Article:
Experiencing déjà vu does not mean you can tell the future or predict what will happen next - it's just a feeling, according to scientists.
A team of psychologists from Colorado State University tried to unravel the mystery of that curious feeling most people get when you’re in a new situation, but you feel like you’ve been there before.
Is it a memory from a former version of yourself? A reincarnation? Evidence that you can predict the future
Cognitive psychologist Anne Cleary said the feeling is a trick of the brain similar to when a word is on the tip of your tongue, but you just can’t remember it.
Running various virtual reality scenarios using the computer game The Sims, Ms Cleary and her team said people that took part were no more likely to be able to tell the future than if they were guessing.
They used different kinds of maze-like scenarios - some were scenes of a junkyard while others were of a garden, but using the same template triggered a sense of déjà vu with the participant.
Despite feeling like they’d been there before, those taking part were unable to use the sense of premonition to help them navigate around the virtual video.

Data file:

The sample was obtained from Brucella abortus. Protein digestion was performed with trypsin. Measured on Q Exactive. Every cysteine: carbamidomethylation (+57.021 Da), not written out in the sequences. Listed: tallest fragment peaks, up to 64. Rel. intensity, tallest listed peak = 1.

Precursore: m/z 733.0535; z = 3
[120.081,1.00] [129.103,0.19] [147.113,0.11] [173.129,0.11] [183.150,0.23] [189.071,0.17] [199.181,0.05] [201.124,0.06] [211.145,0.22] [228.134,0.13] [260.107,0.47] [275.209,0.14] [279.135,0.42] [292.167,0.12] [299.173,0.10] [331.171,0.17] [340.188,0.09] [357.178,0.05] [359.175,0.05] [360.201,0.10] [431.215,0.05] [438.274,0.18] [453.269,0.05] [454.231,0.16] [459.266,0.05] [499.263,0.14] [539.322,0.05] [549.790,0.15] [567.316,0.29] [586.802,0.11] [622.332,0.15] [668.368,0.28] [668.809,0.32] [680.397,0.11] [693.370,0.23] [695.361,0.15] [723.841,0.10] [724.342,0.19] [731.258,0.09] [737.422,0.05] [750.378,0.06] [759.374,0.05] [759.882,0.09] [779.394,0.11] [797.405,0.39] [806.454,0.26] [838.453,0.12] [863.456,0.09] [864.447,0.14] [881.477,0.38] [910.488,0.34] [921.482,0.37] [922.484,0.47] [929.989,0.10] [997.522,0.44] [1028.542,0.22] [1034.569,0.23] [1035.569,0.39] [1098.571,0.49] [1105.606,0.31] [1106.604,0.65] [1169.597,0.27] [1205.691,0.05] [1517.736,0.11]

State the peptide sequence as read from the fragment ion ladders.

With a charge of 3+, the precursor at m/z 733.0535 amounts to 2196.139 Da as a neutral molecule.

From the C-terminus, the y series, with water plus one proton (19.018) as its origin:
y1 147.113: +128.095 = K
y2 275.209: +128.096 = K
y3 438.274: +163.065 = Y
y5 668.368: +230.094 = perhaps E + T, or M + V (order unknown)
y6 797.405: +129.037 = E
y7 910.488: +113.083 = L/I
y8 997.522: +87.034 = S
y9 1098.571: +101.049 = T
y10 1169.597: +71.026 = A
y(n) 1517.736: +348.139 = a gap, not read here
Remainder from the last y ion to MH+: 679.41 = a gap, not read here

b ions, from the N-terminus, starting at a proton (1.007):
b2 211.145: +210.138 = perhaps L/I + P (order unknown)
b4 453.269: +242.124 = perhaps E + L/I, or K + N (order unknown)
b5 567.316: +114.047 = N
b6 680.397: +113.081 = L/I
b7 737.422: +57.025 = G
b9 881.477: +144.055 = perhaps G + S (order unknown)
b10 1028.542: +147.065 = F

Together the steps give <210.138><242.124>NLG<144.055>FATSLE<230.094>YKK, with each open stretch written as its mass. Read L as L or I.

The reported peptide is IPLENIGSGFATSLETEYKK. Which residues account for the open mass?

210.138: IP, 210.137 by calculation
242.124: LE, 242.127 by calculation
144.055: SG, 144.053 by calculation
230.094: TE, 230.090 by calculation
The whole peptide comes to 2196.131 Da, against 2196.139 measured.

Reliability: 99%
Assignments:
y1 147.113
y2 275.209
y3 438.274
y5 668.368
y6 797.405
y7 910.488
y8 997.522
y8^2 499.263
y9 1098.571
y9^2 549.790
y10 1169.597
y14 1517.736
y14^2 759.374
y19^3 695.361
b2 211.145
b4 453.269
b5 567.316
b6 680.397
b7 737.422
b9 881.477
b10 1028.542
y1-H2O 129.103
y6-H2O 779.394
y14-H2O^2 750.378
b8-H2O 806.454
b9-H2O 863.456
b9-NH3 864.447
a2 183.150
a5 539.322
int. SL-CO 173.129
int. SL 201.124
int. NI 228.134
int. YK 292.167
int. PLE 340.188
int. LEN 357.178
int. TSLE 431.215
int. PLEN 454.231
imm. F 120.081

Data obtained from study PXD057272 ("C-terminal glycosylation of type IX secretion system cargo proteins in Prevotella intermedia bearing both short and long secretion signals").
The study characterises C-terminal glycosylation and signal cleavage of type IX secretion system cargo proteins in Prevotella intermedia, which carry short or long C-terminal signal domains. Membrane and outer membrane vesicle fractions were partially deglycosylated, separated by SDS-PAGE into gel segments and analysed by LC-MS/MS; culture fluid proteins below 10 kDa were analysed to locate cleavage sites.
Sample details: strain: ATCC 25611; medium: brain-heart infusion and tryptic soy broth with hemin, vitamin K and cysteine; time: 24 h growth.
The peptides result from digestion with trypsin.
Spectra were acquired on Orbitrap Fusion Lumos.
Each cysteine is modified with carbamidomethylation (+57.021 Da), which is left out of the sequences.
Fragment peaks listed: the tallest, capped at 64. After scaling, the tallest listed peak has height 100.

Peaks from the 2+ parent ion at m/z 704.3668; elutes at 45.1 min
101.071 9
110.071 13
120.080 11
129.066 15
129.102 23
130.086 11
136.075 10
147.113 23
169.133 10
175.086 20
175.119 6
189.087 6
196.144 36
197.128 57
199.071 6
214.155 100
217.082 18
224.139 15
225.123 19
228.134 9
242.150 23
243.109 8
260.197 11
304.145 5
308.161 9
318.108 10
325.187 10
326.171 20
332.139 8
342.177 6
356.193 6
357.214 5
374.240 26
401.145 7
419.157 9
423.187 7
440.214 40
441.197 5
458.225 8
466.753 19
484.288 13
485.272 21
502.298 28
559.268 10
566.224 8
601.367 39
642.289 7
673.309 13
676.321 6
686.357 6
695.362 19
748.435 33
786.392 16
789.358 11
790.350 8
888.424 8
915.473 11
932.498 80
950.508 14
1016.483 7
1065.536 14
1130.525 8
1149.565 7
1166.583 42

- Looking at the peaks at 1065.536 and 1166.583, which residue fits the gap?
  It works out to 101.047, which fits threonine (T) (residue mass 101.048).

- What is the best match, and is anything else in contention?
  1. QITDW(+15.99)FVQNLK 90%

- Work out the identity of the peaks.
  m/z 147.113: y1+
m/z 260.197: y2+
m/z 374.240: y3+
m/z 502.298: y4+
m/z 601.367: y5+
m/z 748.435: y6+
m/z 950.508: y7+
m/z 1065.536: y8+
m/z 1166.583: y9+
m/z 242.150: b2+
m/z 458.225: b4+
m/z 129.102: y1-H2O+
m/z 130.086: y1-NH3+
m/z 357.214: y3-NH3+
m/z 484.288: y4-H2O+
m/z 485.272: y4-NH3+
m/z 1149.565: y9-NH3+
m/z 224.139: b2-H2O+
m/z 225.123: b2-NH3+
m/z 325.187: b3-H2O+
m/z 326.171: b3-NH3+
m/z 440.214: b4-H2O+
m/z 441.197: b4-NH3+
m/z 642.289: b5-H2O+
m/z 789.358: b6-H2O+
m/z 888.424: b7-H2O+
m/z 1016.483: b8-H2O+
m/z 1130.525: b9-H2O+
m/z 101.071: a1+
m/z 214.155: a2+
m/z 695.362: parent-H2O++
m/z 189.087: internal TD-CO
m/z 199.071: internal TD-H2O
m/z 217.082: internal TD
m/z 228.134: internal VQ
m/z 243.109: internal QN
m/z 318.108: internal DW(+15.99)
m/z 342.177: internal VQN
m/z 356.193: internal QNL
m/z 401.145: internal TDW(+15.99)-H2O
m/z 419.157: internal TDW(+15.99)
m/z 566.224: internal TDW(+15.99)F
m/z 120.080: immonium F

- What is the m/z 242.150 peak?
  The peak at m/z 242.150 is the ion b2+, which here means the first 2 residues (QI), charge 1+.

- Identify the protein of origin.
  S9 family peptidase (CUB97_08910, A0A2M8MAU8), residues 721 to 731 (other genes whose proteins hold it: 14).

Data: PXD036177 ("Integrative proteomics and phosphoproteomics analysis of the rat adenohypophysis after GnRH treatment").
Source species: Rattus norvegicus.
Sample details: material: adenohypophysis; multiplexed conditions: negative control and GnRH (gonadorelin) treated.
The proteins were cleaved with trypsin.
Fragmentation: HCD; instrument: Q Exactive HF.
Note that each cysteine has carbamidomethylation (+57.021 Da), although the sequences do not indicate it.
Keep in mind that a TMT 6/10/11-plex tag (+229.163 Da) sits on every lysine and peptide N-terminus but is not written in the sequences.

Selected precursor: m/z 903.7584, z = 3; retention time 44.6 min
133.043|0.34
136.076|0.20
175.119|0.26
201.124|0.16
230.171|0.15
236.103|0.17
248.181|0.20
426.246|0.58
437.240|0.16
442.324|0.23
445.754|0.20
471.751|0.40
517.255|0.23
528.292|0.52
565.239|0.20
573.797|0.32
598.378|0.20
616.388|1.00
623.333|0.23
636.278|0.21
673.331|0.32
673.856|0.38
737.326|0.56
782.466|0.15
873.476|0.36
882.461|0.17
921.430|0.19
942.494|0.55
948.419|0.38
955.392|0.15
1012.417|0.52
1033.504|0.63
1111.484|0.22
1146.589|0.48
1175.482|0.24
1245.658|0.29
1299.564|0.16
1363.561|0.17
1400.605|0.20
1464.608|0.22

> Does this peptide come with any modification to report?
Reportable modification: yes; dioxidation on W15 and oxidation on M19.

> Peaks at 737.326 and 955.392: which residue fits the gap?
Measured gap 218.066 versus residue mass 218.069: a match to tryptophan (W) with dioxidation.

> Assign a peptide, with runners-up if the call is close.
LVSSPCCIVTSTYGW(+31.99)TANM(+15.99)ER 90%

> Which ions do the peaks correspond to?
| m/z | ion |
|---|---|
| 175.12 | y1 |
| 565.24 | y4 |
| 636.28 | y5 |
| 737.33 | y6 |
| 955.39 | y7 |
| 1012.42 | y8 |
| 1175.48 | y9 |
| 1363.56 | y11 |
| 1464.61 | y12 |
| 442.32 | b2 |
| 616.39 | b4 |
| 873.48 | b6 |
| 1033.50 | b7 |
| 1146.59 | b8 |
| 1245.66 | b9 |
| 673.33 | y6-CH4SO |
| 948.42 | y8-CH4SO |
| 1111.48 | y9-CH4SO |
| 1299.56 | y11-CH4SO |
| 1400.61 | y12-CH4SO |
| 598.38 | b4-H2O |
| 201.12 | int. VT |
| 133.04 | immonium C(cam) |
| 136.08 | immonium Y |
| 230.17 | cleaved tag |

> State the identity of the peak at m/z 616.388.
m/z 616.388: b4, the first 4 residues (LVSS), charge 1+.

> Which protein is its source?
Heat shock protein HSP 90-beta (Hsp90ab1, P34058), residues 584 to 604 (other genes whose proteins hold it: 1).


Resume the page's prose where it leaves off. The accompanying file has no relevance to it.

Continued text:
Researchers showed that the strange encounters are similar to a real memory, but they fail to actually recall the memory. This is part of what scientists call ‘metamemory’ phenomena.
Ms Clearly said:
We cannot consciously remember the prior scene, but our brains recognize the similarity. That information comes through as the unsettling feeling that we've been there before, but we can't pin down when or why.
My working hypothesis is that déjà vu is a particular manifestation of familiarity
You have familiarity in a situation when you feel you shouldn't have it, and that's why it's so jarring, so striking.
In another study on the matter by the University of St Andrews, a research team developed a way to trigger déjà vu. They monitored brain activity while people had the experience to find out what was going on.
There was no movement in the memory, suggesting déjà vu isn’t created by false memories. Rather areas of the brain that involved making decisions and solving conflicts lit up, so it could mean that the brain is instead alerting us that there’s an error.